D.I.Y. Therapy

A Sunny (Not Necessarily Cheerful) Mindfulness Practice

I will start with this disclaimer: Sunny mindfulness doesn’t need to be cheerful.
One of my favorite things to do is when it’s not roasting outside, is sit in the sun and get a warm Vitamin D bath. Last week I turned sitting into the sun into a mindfulness practice. So let’s get started.
Find a place, any place that is sunny, where you can comfortably sit or stand.
Get comfortable, but not so comfortable that you fall asleep.
Start with three deep breaths. All the way into your belly. Make these good, long breaths to help your body slow down.
Roll your shoulders, and gently shift your head from side to side. Wiggle your arms at your side, wiggle your toes and stretch out your legs. Now relax.
Notice where the sun is falling on your body. Is it everywhere or just certain parts? How does it feel? Is it warming you up or do you barely notice it?
Wherever it feels good, breathe into that space. Focus on the sensations in your body by scanning your body from the tip of your toes to the top of your scalp.
Enjoy this moment. Be grateful that you have time to stop and be present.
Listen to the message of your body. Notice where you feel pressure, aches, warmth, coolness, any feeling at all. Notice it, but don’t worry about it. All you need to do now is enjoy the sunshine.
Stay here until you want to move into the next moment of your beautiful life. Once that moment arrives, take a deep breath. Visualize the air moving down into your belly filling you up with delicious oxygen. Watch as it moves up your stomach, through your lungs, into your throat and then set it free.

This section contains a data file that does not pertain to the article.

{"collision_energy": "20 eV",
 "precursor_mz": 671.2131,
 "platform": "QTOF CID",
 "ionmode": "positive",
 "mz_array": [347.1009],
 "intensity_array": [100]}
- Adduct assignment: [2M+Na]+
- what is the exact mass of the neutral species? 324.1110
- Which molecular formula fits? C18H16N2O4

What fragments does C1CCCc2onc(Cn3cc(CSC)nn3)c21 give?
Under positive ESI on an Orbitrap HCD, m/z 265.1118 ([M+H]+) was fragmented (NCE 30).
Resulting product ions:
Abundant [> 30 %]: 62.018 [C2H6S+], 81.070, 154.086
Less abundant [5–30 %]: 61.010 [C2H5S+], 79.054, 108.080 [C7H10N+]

Wish yourself well, thank the sun, and be on your way.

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I’m an artist and writer on a mission to bring healing arts into the mainstream. If you would like to support my heart work, please consider becoming a monthly patron on Patreon.com/Loviedo. For $1 a month, you can fund programs like my D.I.Y. Therapy: Healing Depression E-course, my monthly “Radical” e-zine and other creative healing projects, like “Cultivating Radical Self-Love: A Collaboration of Healers, Artists & Writers“.

Book Reviews

Book Review “Shortcuts to Mindfulness: 100 Ways to Personal and Spiritual Growth” by Catherine Auman LMFT.

In the book, “Shortcuts to Mindfulness: 100 Ways to Personal and Spiritual Growth” by Catherine Auman, LMFT, I like how the author begins with the harshest truth of individual empowerment, “It’s a painful process; there are no two ways about it.”

From my own experience  with therapy there are no easy fixes when it comes to self-development. It takes patience, work and a desire to practice what we learn. I felt like her 100 shortcuts are very powerful for long-term change. I say this with the wisdom of experience as much of her advice are things I learned when I first decided to commit to change and a few I’m still in the process of learning.

Some of my favorite shortcuts were knowing its okay to not be happy all the time, that meditation is a great tool to take control of our thoughts and that listening to music with positive messages can boost your physical and emotional strength.

While most self-help authors stick to one particular point in our quest for self-love, Catherine highlights simple actions and ideas we can use to create change in ALL aspects of our lives when we choose, without weighing ourselves down by taking on too much work.

I recommend this book for those who are just starting on the path of individual empowerment as well as those who are looking for more guidance.

Find her book at http://www.amazon.com/Catherine-Auman-LMFT-Shortcuts-Mindfulness/dp/B00RWS8TCY

I contacted Catherine and asked her to share her favorite mindfulness practice. Below is her response.

“My favorite mindfulness practice is when I can remember, to remind myself to BE in the present moment. Not the past, not the imaginary future. If the past or the future want attention, I will give it to them, then gently return, as I can, to the perfect now.

This is also one of my shortcuts, because if we could be in the moment, now, there would be no need for any other practice.

Of course, being human, I still struggle with this. But more and more, it seems less like a struggle, and more like a leela, the play of life.” Catherine Auman

 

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